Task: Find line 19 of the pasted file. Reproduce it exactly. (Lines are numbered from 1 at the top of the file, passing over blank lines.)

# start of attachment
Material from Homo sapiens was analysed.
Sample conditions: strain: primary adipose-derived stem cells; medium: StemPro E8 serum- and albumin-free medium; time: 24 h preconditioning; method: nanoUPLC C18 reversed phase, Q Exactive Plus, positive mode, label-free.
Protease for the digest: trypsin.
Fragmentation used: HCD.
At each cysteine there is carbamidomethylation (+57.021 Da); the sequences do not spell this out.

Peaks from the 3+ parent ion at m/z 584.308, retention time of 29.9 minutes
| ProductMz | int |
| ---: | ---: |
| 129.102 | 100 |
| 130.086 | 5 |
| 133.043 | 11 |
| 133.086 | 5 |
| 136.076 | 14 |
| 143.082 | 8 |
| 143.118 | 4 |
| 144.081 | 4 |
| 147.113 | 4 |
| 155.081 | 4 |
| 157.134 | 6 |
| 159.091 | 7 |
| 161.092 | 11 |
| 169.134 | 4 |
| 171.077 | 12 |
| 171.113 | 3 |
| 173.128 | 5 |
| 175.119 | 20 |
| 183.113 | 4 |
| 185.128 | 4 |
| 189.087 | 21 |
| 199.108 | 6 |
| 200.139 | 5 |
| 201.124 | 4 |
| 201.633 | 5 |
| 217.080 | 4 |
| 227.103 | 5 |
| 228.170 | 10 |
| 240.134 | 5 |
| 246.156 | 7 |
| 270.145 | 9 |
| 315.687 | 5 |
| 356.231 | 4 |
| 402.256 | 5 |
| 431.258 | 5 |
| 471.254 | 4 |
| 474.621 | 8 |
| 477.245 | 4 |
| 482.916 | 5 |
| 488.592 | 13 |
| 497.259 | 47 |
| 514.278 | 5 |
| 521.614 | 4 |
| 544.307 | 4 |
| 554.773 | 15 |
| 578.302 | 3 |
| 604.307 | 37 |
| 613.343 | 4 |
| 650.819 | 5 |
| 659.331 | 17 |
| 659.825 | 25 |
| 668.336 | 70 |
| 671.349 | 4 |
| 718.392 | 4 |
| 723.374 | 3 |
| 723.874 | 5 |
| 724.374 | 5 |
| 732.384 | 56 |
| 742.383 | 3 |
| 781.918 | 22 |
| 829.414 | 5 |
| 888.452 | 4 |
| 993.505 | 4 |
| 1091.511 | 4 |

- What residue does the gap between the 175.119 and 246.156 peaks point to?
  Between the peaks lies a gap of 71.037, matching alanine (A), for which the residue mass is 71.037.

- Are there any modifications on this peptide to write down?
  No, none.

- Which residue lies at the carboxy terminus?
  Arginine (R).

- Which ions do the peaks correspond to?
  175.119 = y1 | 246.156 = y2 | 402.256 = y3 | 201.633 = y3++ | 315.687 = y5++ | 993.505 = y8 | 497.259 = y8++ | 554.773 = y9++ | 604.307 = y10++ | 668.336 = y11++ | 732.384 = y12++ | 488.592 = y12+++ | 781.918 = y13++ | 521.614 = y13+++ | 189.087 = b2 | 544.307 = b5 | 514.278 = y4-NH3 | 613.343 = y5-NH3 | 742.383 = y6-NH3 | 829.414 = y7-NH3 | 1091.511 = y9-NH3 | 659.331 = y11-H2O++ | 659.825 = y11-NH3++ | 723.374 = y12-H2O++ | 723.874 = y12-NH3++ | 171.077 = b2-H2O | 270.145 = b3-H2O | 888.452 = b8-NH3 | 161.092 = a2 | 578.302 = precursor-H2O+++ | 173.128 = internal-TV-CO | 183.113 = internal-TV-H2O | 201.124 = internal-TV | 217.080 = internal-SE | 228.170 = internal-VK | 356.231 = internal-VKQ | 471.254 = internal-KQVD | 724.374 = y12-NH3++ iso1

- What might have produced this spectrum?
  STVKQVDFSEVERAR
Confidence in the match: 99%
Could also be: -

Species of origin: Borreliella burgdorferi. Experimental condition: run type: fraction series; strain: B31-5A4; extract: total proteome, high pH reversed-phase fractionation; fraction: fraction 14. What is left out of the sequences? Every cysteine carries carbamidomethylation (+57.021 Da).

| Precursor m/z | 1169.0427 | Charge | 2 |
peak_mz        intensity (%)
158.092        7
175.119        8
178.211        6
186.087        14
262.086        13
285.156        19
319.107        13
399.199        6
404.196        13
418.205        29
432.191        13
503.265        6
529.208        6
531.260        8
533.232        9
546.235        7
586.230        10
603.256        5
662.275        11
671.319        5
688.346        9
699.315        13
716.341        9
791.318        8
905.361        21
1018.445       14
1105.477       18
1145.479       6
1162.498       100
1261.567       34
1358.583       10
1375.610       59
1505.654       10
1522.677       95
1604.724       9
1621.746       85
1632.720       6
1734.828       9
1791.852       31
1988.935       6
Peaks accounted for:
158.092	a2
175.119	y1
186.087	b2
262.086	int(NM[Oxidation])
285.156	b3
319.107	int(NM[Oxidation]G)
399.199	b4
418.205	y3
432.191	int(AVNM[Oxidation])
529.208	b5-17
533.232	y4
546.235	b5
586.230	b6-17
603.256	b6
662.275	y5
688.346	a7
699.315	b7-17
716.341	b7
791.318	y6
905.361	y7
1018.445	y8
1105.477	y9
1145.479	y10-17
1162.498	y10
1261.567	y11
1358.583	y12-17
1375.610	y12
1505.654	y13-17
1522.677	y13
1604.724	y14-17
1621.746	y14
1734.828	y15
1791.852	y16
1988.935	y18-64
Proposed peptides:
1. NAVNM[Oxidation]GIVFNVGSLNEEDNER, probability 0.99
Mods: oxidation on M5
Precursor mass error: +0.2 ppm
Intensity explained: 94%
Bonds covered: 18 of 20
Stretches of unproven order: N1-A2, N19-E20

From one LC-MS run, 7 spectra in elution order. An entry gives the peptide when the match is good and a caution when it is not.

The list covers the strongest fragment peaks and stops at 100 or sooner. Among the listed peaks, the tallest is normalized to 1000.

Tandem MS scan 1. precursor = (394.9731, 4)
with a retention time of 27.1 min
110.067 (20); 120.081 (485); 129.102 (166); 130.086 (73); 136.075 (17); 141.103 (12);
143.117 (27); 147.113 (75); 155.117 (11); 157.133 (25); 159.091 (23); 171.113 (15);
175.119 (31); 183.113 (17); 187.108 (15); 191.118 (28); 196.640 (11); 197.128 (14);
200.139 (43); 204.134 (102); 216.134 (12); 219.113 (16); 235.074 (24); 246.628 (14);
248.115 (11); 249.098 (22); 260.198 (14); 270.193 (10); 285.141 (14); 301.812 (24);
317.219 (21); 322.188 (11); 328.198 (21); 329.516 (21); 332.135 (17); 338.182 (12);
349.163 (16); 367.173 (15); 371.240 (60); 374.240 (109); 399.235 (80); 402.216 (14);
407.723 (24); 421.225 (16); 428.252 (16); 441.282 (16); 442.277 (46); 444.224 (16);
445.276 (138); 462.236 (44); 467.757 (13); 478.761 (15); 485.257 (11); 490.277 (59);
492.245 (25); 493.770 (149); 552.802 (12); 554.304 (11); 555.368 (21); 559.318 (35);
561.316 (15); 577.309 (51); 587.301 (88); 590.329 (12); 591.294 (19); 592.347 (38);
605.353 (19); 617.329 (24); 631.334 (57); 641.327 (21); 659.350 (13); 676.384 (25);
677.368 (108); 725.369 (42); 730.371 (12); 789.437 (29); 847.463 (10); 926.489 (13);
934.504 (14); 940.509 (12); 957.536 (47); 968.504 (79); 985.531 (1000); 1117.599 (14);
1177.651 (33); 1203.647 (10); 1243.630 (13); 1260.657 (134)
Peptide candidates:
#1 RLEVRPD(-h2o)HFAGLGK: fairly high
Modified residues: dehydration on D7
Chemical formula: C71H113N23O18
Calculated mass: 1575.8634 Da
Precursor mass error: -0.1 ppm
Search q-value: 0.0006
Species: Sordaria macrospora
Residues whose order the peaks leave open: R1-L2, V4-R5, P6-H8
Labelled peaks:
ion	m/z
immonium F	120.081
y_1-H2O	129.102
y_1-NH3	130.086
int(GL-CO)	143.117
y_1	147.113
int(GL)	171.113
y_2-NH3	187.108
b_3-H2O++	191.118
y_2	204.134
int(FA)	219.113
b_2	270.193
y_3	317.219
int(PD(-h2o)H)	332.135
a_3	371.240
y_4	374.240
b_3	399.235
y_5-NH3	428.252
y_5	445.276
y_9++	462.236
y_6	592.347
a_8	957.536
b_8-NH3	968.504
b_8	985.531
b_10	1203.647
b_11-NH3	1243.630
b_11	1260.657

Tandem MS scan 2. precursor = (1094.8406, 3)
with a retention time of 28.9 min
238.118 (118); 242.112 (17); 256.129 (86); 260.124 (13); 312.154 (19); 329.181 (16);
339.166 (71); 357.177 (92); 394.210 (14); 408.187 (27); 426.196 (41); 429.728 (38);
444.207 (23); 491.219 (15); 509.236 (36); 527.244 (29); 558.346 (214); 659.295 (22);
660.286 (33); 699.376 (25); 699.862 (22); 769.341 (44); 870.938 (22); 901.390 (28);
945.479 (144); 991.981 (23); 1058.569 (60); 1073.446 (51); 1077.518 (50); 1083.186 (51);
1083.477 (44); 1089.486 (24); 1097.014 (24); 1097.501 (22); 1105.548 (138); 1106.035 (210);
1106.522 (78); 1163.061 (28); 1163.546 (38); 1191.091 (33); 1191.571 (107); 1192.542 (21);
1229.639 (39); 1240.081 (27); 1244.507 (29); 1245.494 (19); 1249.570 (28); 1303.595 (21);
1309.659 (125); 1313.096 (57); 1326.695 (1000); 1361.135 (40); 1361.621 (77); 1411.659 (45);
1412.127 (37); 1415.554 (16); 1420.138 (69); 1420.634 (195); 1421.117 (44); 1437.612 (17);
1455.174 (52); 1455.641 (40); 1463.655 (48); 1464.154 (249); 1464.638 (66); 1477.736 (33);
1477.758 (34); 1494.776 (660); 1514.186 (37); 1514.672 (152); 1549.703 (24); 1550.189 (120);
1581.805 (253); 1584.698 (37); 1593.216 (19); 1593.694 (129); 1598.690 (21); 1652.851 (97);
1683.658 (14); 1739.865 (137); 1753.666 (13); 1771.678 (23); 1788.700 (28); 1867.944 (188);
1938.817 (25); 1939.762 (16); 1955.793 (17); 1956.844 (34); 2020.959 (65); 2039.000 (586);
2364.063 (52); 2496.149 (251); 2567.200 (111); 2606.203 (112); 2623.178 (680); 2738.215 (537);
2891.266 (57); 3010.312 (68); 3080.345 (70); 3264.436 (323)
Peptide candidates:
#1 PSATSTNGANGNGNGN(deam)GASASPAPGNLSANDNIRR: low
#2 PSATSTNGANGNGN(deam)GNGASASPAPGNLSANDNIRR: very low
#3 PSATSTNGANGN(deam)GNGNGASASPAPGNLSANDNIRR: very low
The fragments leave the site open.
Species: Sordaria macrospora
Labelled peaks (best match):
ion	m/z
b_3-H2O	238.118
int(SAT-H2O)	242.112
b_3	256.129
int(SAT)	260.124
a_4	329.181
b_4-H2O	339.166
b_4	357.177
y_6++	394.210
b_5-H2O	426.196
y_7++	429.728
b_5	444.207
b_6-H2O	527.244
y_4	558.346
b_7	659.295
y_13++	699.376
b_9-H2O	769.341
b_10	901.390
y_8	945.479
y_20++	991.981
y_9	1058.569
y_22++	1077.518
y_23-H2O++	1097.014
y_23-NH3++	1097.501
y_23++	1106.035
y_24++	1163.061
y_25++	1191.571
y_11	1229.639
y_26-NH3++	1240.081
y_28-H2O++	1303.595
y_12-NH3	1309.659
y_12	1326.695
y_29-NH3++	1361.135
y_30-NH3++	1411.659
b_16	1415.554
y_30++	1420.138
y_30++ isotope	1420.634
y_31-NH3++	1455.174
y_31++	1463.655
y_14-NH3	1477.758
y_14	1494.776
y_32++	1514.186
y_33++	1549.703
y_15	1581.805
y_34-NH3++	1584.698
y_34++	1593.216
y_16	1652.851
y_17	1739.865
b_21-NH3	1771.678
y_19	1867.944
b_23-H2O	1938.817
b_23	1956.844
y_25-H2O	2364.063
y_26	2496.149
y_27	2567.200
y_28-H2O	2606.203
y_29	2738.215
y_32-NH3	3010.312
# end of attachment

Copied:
| 157.134 | 6 |